The story picks up ten years later--Derac is still the successful Captain of the Elite, but he has never really been able to move on from his guilt over the loss of his wife.  When he first begins to feel attraction to Kie, an archer in his unit, he is hesitant to act on his feelings.  I found the love story that grew up around these two characters refreshing in its slowness.  There was no insta-love.  These were two adults who acted like adults.  Their mission came first at all times.  They might have wanted to rip each other’s uniforms off, but they help off, prolonging the sexual and romantic tension. 

While I am always sucked in the love story, the main plot of this novel was a military story, full of strategy, battles and intrigue.  I loved the way the author described the battle communication among the members of the group, made up of a mixture of hand signals and whistles.  Something about it felt so...elfish, maybe?  Almost like how animals might communicate when coordinating an attack.  Not that these characters are animalistic in any way, but it was a subtle reminder that they were not humans, dependent on speech and electronic devices to communicate.  Very well done.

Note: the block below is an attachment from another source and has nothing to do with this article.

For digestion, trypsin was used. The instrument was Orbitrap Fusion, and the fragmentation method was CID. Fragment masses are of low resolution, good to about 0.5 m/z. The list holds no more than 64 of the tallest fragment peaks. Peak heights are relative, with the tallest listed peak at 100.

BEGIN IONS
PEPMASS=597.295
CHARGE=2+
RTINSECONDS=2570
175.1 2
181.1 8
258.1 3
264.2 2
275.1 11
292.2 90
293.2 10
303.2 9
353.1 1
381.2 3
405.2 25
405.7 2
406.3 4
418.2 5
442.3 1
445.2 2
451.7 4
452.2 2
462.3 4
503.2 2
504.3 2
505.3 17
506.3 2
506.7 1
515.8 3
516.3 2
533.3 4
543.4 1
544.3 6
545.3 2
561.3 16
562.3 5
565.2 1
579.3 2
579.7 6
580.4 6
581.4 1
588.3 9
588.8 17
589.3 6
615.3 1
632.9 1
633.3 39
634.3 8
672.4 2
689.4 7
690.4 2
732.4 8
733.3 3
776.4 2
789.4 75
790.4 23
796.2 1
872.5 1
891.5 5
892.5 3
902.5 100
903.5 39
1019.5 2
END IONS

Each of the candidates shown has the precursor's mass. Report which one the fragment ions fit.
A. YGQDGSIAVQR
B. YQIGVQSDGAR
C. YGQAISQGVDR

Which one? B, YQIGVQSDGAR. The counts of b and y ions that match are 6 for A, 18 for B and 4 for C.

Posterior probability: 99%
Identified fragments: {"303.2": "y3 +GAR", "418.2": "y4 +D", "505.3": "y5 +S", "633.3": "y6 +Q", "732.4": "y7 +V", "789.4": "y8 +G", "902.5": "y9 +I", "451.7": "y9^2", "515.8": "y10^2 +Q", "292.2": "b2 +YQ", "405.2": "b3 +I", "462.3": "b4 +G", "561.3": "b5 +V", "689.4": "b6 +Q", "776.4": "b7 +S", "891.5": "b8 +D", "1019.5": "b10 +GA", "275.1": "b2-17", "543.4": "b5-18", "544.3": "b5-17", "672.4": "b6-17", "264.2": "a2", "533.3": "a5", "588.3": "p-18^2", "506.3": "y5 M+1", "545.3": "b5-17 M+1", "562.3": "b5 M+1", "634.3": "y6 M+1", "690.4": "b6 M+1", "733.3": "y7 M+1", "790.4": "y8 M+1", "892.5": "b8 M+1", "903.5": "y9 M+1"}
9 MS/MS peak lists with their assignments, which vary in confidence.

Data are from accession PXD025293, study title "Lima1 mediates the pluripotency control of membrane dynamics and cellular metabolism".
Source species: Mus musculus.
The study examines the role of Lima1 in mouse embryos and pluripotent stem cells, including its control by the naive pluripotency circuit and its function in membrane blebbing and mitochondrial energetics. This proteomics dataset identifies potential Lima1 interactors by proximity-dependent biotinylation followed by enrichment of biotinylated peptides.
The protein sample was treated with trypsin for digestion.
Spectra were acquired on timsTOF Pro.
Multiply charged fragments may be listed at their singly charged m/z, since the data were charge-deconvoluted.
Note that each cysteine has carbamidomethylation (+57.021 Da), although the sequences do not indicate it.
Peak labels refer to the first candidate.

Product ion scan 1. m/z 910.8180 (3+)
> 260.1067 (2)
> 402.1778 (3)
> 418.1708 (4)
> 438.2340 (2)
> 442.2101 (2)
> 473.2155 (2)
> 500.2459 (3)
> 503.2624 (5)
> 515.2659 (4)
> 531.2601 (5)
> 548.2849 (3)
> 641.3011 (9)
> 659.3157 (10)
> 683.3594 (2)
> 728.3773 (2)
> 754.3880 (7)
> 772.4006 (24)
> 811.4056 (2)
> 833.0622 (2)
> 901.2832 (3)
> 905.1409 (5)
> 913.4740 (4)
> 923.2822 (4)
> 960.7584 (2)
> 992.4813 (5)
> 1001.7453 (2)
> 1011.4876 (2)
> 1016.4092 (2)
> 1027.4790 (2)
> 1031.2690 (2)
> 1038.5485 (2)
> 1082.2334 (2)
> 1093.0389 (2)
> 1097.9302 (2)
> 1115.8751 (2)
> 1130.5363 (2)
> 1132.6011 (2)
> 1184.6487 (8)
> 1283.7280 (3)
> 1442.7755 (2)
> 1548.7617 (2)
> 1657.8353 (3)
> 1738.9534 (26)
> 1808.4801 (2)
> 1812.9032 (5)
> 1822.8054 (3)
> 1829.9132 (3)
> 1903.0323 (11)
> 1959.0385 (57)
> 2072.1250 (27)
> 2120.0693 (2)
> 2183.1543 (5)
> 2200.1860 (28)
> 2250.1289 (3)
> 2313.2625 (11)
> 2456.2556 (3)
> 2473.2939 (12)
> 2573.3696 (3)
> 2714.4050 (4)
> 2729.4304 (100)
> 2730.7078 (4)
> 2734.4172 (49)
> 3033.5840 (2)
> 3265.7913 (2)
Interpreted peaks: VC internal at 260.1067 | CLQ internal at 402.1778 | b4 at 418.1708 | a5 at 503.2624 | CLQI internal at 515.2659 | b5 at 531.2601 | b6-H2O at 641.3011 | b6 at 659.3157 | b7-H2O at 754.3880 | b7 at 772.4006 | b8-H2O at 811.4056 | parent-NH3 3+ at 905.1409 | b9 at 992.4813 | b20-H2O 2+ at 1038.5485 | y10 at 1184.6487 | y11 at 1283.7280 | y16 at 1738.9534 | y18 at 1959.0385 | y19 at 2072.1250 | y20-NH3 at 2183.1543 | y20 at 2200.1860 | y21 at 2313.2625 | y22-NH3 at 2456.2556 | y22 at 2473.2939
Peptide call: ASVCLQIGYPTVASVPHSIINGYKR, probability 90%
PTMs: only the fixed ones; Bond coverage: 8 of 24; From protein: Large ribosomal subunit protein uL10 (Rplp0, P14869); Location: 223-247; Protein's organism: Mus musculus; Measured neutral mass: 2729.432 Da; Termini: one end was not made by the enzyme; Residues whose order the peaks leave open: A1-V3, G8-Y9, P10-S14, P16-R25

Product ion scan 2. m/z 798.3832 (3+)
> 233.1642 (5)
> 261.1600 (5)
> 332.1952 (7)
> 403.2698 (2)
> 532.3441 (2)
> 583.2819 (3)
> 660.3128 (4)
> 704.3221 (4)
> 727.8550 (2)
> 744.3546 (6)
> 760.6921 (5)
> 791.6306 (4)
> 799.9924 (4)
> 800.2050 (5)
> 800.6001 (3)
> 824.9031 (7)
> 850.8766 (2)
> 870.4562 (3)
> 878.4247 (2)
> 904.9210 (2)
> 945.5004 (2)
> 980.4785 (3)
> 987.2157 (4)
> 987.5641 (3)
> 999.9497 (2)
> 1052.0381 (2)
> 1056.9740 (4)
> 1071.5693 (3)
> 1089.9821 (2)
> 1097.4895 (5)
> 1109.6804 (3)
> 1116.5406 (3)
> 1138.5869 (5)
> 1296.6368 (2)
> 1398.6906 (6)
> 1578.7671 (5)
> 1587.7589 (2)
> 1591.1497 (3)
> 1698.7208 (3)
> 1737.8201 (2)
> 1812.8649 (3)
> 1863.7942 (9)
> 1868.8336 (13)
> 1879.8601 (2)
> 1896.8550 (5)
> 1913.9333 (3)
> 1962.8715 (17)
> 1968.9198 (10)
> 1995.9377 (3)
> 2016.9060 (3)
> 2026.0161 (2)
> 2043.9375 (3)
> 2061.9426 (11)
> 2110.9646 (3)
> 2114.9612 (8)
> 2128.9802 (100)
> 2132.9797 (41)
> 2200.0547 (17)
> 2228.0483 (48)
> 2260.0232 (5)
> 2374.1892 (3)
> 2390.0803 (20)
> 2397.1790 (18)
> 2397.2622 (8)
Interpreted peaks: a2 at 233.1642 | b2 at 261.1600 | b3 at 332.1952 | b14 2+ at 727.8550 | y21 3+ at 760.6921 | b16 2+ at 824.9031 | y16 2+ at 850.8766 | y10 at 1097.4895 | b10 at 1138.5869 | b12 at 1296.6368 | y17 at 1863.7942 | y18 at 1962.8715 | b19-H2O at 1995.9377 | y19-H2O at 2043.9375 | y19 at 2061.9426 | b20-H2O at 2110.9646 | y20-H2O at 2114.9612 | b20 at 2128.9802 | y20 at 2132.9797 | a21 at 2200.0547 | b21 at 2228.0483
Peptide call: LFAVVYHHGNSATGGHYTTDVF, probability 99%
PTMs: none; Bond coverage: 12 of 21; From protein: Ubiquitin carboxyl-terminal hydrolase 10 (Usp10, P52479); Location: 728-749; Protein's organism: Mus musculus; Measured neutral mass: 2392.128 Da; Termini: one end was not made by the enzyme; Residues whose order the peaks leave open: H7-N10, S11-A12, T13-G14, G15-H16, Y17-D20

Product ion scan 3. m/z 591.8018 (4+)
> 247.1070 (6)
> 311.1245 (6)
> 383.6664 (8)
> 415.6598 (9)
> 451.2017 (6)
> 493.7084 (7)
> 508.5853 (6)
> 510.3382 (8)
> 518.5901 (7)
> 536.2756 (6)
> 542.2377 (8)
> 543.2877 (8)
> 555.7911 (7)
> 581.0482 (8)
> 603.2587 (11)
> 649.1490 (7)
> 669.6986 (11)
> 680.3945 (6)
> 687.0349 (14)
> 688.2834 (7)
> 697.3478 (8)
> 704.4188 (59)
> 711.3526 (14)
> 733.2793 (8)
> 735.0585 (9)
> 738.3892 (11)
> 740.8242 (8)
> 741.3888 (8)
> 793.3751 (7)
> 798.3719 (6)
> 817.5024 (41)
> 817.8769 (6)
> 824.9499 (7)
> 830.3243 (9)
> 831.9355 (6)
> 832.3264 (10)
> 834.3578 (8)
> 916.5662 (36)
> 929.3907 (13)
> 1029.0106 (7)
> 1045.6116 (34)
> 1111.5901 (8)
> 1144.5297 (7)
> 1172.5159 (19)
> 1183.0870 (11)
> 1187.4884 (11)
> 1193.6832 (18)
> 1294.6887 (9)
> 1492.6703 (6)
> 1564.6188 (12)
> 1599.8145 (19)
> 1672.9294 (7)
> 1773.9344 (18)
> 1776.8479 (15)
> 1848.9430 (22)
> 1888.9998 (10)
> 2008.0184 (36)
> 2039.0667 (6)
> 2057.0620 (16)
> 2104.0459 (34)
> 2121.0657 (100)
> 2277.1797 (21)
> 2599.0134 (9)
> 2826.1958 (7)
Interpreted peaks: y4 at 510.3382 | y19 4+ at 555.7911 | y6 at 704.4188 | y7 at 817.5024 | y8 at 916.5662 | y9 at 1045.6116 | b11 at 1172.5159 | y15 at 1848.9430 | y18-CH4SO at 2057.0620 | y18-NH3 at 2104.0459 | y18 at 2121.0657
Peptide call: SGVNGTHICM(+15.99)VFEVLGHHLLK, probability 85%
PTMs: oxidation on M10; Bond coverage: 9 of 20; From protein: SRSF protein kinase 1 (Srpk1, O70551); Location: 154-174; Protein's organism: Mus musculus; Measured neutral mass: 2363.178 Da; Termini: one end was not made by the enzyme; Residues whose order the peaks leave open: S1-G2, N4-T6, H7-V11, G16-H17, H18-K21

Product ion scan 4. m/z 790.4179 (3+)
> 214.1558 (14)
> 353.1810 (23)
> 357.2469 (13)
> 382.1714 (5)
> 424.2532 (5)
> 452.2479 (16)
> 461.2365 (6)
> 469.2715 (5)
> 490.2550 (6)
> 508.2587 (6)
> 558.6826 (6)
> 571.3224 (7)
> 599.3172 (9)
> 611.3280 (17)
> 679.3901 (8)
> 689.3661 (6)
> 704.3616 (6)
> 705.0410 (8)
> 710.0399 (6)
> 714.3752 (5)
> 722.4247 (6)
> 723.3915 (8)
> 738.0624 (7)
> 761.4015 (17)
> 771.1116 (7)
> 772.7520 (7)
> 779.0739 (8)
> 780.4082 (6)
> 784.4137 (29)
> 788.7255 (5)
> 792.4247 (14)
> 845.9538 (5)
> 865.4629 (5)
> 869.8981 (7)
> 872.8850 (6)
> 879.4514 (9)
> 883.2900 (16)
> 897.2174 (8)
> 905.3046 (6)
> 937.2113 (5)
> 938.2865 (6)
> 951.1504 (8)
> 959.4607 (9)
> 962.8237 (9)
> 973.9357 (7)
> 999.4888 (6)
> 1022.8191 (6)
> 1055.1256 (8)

The characterization was also great.  Each member of the Kinir Elite had a distinct personality and skill that added to the group.  Derac, as Captain, is a natural leader.  He is smart, strategic and brave.  Rakan is the experienced veteran soldier in the group, rough around the edges, but trustworthy and tough.  Tyn is Derac’s best friend.  Without him, I think Derac might have become so overcome in his grief after the loss of his wife, that it might have rendered his useless.  Tyn prevents Derac from taking himself too seriously, constantly teasing him and drawing him out.  I would love to see a future book which revolves around Tyn.  Jardel is the young soldier, full of youth and spirit.  While he is very good in a fight, he also is a bit like a naughty puppy.  Too cute to really get angry at when he is bad.  Aeli and Kie are the two women in the group and are opposite in every way.  Aeli is vain and feminine, but also smart and loyal.  She is easily under estimated.  Kie is a tom-boy with a troubled past.  I appreciated that the author did not make her too angsty or snarky.  She doesn’t have a chip on her shoulder.  Instead, she bravely faces the things that frighten her most.